For Corey Berkey, the vice president of human resources at recruiting software company JazzHR, the need for a parental leave policy hit fast and hard.
“Out of our 80 person company, we had 10 new parents in one year,” he said. “That made us realize that it was time to create a formal policy to ensure we supported and retained our employees.”
For small and medium sized businesses, a comprehensive benefits package that includes a parental leave program can help them compete for top talent. It’s also just good for business: Studies show that paid leave benefits often save employers money by reducing turnover costs.
How to keep your business running and still offer comprehensive parental leave
1. Familiarize yourself with the Family and Medical Leave Act
Before you set out to create a plan based on what you want to offer, review any federal and state policies that apply to your company. For example, the federal Family Medical Leave Act (FMLA) requires that employers with 50 or more employees provide 12 weeks off unpaid leave for the birth of a child or placement for adoption or foster care.
After reviewing the federal requirements, you’ll also want to make sure you understand any state-specific requirements that may apply to you. For example, all employers in Massachusetts must comply with the state’s Paid Family and Medical Leave Act (PFML), which offers paid leave to workers, even with fewer than 50 employees on staff.
2. Research what competitors offer
Because parental leave policies can help your company be competitive when it comes to hiring and keeping the best talent on your team, you don’t want to lose out to superior plans offered by your competitors.
That’s why Berkey made competitor analysis a priority when developing JazzHR’s parental leave program in 2017.
“We started looking at what companies similar to us were offering their employees and used that as a benchmark,” he said. “That gave us a starting point and then we could start making adjustments as we calculated the impact.”
Some things to consider: How long are your competitor’s policies? Do they cover the secondary caregiver as well as the primary caregiver? Are they fully paid? This kind of insight can help you develop a policy that is on par, or better, with others in your area.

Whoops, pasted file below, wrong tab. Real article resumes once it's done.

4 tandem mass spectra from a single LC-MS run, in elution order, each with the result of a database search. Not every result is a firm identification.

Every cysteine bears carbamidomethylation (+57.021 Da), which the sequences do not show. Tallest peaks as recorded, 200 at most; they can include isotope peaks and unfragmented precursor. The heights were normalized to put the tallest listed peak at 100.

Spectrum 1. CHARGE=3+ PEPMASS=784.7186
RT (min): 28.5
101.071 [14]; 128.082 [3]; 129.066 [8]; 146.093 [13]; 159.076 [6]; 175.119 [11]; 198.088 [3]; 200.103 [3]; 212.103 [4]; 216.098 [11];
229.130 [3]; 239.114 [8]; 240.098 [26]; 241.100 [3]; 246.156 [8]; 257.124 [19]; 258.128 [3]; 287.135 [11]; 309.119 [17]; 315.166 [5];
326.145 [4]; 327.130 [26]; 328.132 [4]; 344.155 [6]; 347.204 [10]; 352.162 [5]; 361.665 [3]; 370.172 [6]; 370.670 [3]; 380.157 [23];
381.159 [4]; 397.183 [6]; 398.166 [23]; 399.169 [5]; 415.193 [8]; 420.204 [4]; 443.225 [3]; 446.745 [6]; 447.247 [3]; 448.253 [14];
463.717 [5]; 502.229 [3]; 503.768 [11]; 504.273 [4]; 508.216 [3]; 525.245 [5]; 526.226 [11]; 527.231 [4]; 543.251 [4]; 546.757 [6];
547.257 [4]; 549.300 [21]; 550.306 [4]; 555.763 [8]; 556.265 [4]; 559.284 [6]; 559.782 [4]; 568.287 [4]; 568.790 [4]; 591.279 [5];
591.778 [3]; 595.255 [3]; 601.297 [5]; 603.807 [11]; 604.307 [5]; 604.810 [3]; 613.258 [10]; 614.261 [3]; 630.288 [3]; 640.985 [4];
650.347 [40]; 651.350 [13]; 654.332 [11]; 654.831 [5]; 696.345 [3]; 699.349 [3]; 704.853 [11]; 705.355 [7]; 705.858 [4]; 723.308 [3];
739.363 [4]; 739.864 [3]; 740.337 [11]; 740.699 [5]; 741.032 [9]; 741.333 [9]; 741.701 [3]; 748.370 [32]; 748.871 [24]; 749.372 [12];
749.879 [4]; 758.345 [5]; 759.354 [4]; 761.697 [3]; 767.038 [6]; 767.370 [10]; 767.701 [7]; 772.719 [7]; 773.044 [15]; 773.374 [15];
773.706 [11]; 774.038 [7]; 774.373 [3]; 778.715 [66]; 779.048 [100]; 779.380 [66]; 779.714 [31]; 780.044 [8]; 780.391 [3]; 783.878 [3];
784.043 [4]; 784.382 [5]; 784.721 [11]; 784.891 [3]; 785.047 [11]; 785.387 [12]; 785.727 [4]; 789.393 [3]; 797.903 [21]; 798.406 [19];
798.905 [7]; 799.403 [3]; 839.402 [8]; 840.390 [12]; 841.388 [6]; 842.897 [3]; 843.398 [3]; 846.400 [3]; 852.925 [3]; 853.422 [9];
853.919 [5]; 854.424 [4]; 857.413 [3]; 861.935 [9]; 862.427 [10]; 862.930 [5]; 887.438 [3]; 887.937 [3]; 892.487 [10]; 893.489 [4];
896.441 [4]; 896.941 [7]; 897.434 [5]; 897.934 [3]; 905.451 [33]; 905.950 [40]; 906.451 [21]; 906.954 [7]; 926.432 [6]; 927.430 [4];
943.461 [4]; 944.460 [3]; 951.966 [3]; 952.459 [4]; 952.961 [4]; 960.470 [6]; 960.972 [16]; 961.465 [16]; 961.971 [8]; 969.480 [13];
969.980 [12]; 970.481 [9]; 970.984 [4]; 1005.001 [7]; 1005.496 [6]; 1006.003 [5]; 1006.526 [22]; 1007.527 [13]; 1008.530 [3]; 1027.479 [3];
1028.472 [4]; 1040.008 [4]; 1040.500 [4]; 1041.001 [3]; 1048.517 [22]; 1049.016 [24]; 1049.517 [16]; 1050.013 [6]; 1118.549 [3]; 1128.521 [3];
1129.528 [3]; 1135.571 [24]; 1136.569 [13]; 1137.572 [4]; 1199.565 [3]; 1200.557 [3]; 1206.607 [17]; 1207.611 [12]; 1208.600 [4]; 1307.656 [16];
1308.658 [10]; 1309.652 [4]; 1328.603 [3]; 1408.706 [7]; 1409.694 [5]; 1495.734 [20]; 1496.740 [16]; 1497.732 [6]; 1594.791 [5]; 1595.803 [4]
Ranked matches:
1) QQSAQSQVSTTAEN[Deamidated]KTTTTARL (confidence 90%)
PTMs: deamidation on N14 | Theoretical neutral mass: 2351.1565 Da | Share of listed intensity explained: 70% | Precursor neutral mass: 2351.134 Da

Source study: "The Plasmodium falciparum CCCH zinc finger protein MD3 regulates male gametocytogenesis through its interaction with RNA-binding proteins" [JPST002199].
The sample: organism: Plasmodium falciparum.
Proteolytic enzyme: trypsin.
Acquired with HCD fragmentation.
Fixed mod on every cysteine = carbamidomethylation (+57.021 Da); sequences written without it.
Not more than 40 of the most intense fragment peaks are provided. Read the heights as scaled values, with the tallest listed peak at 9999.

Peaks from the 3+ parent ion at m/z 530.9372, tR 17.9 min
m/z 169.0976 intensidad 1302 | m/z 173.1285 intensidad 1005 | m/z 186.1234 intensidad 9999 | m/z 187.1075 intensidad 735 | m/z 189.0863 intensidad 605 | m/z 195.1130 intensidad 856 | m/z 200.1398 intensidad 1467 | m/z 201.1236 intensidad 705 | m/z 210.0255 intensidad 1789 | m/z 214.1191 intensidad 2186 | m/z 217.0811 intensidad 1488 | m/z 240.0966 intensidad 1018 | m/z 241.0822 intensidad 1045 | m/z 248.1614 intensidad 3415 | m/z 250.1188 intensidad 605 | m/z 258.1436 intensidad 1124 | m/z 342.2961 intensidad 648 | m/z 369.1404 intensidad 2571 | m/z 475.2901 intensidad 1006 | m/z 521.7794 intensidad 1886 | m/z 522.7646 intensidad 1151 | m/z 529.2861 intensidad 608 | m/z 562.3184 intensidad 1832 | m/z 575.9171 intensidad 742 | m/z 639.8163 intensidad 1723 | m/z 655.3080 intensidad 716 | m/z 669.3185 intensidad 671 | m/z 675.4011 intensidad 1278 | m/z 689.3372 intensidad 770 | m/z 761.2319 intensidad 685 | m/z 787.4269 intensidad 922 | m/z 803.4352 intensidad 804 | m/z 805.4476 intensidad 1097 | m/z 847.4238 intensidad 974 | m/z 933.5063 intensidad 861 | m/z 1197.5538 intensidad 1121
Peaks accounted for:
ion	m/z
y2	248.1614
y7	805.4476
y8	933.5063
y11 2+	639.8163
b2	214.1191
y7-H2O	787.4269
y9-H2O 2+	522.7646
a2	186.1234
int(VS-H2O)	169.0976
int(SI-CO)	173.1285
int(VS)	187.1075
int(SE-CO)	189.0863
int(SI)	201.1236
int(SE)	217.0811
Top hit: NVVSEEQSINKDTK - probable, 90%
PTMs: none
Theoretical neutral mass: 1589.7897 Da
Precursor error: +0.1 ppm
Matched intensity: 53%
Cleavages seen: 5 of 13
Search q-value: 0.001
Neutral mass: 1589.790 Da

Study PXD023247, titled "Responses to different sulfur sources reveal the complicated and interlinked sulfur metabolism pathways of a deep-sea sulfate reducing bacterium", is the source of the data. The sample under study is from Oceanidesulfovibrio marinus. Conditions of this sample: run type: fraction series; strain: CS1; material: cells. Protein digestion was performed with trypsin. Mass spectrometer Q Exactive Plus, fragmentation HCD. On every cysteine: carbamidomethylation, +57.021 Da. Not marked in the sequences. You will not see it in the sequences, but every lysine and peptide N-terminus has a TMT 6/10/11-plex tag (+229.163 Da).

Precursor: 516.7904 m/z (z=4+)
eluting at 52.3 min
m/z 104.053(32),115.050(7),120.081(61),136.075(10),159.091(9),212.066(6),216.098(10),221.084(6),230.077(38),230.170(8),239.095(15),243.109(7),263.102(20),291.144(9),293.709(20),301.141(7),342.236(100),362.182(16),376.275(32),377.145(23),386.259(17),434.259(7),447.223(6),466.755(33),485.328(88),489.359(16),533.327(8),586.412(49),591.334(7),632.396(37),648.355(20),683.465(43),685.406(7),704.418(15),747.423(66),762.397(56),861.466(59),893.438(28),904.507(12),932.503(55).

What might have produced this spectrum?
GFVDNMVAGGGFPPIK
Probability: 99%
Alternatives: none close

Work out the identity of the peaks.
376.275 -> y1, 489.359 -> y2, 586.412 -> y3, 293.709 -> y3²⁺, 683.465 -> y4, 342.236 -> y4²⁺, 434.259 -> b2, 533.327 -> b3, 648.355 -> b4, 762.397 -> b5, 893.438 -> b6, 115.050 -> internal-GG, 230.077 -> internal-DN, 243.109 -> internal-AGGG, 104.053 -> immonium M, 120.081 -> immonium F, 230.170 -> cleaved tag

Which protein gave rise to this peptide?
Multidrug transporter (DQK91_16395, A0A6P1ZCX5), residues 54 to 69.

3. Crunch the numbers
What you want to provide employees with and what your company can afford to provide may not be the same. Once you have an idea of what you want to offer, it’s a good idea to start estimating what your budget will allow and getting creative with existing policies.
Berkey knew he wanted to offer a 12-week, fully paid policy for new moms. To do that, he turned to an existing disability policy that covered partial pay for employees for six weeks. With that program helping to cushion the cost, JazzHR was able to offer the comprehensive maternity policy it strived for.
Unfortunately, paying for leave may not be your company’s only cost. Dan Bailey, president of WikiLawn Lawn Care, found that out the hard way when he created his company’s first parental leave policy. Though he hadn’t originally budgeted for it, he realized he needed to be able to hire temporary workers or pay their current employees overtime to pick up extra work. Regardless of whether or not you’ll need outside help to cover those costs, it’s crucial to make them part of your budget and planning process.
4. Review and reassess regularly
Once you have your policy in place, verify that it’s working like you intended. For example, after the plan was put in place at JazzHR, Berkey was alerted to an issue with how the policy was written. To avoid employees stretching out their leave indefinitely, the JazzHR policy included a requirement that the leave be used all at once, continuously.
That created a problem when one employee, who was the only person performing a critical function at the company, was going to take leave. The employee wanted to have the flexibility to still do their job while taking time off in phases. “We realized we needed to amend the policy to allow for a phased return.”
However, with the right amount of tweaking, Berkey was able to create a policy that everyone could get behind.
“Our CEO is the champion of this policy,” he said. “That executive-level buy-in is really important because it lets managers and employees know that this is an important benefit and one that we want to make sure people use.”